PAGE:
Lucas D. Introna’s call to “maintain the reversibility of foldings”8 adds a more explicit normative stance to this discussion. He envisions an analysis of technology whose task is [n]ot merely to look at this or that artifact but to trace all the moral implications (of closure) from what seems to be simple pragmatic or technical decisions – at the level of code, algorithms, and the like – through to social practices, and ultimately, to the production of particular social orders, rather than others.9 The “disclosive ethical archaeology” advocated by Introna aims at examining the kinds of agencies that are involved in points of (technological) closure and what developments are fostered by these constellations. The normative goal is to create a situation where these points of closure can be scrutinized and re-opened in order to allow other developments to emerge.
While the stabilization of an actor-network means that alternative trajectories are abandoned10, this does not mean that power only appears in the guise of suppressing these alternative trajectories. Again in line with Foucault, power should not exclusively be treated as inhibiting, as something that constrains the free unfolding of relations and discourse, but rather as a productive force that fosters certain kinds of relations rather than others. In ANT terminology, this productive aspect of power is contained in the concept of “translation”. Actors constantly seek to recruit other actors into their networks and to render them productive within the scope of their own “program of action”.11
Search engines as sites of the co-constitution of agency
Against the backdrop of the theoretical perspective outlined above, the following discussion takes a closer look at the search engine Google as a specific site of the co-constitution of socio-technological agency. To start with, some of the main actors involved in this negotiation process can be made out, along with their distinct “programs of action”.
The World Wide Web has considerably lowered the entry barriers to content production and dissemination, resulting in a substantial proliferation of available information. As Herbert Simon12 pointed out, such proliferation of information renders attention a scarce resource. Content producers devise different strategies in order to boost the visibility of their content. Depending on the type of content – e.g. private, scientific or commercial – this attention can be turned into different kinds of currency – social, scientific or actual currency.
The struggle for attention results in an abundance of information, threatening to destroy the users’ feeling of control over their information environment. The urge to avoid this kind of “narcissistic injury” creates a demand for technological interfaces that re-instate the user in a position of control (or at least create this illusion).13
Search engines enter the conflicting interests between webmasters and users by diverting both kinds of actors through their own network. Google has been most successful in this enrollment process, not least because its clean interface and comparatively spam-free results effectively re-installed the illusion of control for the users. In the language of ANT, Google has established itself as an obligatory passage point – both webmasters and users need to pass this point if they want to continue moving on in their program of action. However, such traveling through other actors’ networks involves a translation – a change of the conditions that constitute an actor.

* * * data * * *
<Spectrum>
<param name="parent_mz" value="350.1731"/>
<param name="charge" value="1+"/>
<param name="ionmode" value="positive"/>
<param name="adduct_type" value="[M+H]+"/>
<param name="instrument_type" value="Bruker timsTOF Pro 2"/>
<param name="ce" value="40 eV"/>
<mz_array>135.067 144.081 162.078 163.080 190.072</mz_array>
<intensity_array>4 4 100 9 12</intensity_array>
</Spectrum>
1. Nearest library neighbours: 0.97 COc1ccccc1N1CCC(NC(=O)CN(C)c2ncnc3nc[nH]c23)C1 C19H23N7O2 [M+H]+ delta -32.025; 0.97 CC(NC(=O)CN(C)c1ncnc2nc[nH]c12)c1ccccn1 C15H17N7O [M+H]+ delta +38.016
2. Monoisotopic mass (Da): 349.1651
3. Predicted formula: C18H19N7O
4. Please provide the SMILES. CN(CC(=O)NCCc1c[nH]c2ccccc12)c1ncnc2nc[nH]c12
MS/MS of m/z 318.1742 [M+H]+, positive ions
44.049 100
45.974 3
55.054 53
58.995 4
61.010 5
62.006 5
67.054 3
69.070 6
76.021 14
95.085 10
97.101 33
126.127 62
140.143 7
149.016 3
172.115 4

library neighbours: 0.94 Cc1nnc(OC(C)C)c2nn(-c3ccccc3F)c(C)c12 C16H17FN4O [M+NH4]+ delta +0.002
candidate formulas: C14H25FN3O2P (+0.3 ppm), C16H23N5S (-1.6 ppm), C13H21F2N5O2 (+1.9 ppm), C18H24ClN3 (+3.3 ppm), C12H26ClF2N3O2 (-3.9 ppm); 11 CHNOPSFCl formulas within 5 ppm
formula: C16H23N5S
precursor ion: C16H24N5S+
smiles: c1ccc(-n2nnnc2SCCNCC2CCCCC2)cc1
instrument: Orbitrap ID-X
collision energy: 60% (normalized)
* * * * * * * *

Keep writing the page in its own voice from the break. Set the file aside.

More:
Search engines’ position as intermediaries between content and users has called forth comparisons to gatekeeping processes in earlier media settings.14 Considering the above discussion on the question of power, however, the notion of the gatekeeper as an embodied entity, be it human or technical, seems oversimplified. By looking at the way actors negotiate the reciprocal recruitment processes, it is possible to arrive at a more nuanced picture of the power relations involved. The following sections focus on the negotiation process on the part of the webmasters and the users respectively.
Disciplining the webmasters
In recent years, Google has intensified its efforts to establish means of communication with webmasters. In August 2006, “Webmaster Central”15 was introduced, a collection of services and information aimed especially at webmasters. The site is accompanied by the “Webmaster Central Blog” as well as by forums where webmasters can post questions and discuss a range of issues relating to their content.
“Webmaster Tools” is one set of services included in the Webmaster Central. Here, Google makes some of the information they keep about websites available to the respective webmasters. They can access basic statistics about crawling frequencies and potential errors during the crawling process, and they receive information on how to adapt their content in order to make it more accessible to the Google crawlers.
One adaptation, which is encouraged within the Webmaster Tools, is the creation of a Sitemap, an XML-file that lists the URLs of a domain. Sitemaps provide the search engine with information about URLs they otherwise cannot know about, either because there is no link to them or because they are created dynamically from a database. Thus, by providing this information in a machinereadable format, webmasters partly compensate the shortcomings of the crawler technology.
Another service that is part of the Webmaster Tools is called “How Googlebot sees your site”. It allows webmasters to check the visibility of keywords within their content. The Webmaster Tools also provide a list of in-links, which lets webmasters check who linked to their content.